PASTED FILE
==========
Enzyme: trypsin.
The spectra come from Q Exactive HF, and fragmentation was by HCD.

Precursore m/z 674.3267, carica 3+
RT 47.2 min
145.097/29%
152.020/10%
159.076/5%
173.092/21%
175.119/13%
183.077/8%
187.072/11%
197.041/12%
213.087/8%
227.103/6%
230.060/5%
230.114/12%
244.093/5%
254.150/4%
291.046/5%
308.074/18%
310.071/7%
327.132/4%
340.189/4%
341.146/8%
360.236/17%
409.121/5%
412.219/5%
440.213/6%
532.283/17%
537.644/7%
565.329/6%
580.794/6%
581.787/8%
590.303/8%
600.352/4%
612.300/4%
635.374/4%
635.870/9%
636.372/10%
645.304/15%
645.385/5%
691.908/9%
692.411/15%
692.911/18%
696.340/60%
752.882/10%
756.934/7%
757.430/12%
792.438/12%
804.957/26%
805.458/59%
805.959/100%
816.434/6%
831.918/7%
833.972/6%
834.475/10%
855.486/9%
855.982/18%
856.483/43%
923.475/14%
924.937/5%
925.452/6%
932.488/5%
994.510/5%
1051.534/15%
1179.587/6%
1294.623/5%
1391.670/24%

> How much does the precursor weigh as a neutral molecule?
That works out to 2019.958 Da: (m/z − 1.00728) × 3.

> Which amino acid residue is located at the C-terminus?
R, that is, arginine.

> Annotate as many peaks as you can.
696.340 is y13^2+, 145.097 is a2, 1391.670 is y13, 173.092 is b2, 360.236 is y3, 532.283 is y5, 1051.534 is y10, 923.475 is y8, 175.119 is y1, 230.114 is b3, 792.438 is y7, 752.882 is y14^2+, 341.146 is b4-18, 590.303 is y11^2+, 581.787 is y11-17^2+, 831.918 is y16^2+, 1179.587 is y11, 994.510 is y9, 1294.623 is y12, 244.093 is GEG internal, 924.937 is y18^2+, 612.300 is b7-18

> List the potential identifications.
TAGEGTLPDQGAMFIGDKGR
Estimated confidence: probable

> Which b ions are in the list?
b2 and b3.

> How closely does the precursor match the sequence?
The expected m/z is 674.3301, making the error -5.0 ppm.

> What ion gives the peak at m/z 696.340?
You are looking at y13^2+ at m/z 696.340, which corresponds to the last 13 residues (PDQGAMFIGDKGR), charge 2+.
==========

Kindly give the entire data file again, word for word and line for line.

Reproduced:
Enzyme: trypsin.
The spectra come from Q Exactive HF, and fragmentation was by HCD.

Precursore m/z 674.3267, carica 3+
RT 47.2 min
145.097/29%
152.020/10%
159.076/5%
173.092/21%
175.119/13%
183.077/8%
187.072/11%
197.041/12%
213.087/8%
227.103/6%
230.060/5%
230.114/12%
244.093/5%
254.150/4%
291.046/5%
308.074/18%
310.071/7%
327.132/4%
340.189/4%
341.146/8%
360.236/17%
409.121/5%
412.219/5%
440.213/6%
532.283/17%
537.644/7%
565.329/6%
580.794/6%
581.787/8%
590.303/8%
600.352/4%
612.300/4%
635.374/4%
635.870/9%
636.372/10%
645.304/15%
645.385/5%
691.908/9%
692.411/15%
692.911/18%
696.340/60%
752.882/10%
756.934/7%
757.430/12%
792.438/12%
804.957/26%
805.458/59%
805.959/100%
816.434/6%
831.918/7%
833.972/6%
834.475/10%
855.486/9%
855.982/18%
856.483/43%
923.475/14%
924.937/5%
925.452/6%
932.488/5%
994.510/5%
1051.534/15%
1179.587/6%
1294.623/5%
1391.670/24%

> How much does the precursor weigh as a neutral molecule?
That works out to 2019.958 Da: (m/z − 1.00728) × 3.

> Which amino acid residue is located at the C-terminus?
R, that is, arginine.

> Annotate as many peaks as you can.
696.340 is y13^2+, 145.097 is a2, 1391.670 is y13, 173.092 is b2, 360.236 is y3, 532.283 is y5, 1051.534 is y10, 923.475 is y8, 175.119 is y1, 230.114 is b3, 792.438 is y7, 752.882 is y14^2+, 341.146 is b4-18, 590.303 is y11^2+, 581.787 is y11-17^2+, 831.918 is y16^2+, 1179.587 is y11, 994.510 is y9, 1294.623 is y12, 244.093 is GEG internal, 924.937 is y18^2+, 612.300 is b7-18

> List the potential identifications.
TAGEGTLPDQGAMFIGDKGR
Estimated confidence: probable

> Which b ions are in the list?
b2 and b3.

> How closely does the precursor match the sequence?
The expected m/z is 674.3301, making the error -5.0 ppm.

> What ion gives the peak at m/z 696.340?
You are looking at y13^2+ at m/z 696.340, which corresponds to the last 13 residues (PDQGAMFIGDKGR), charge 2+.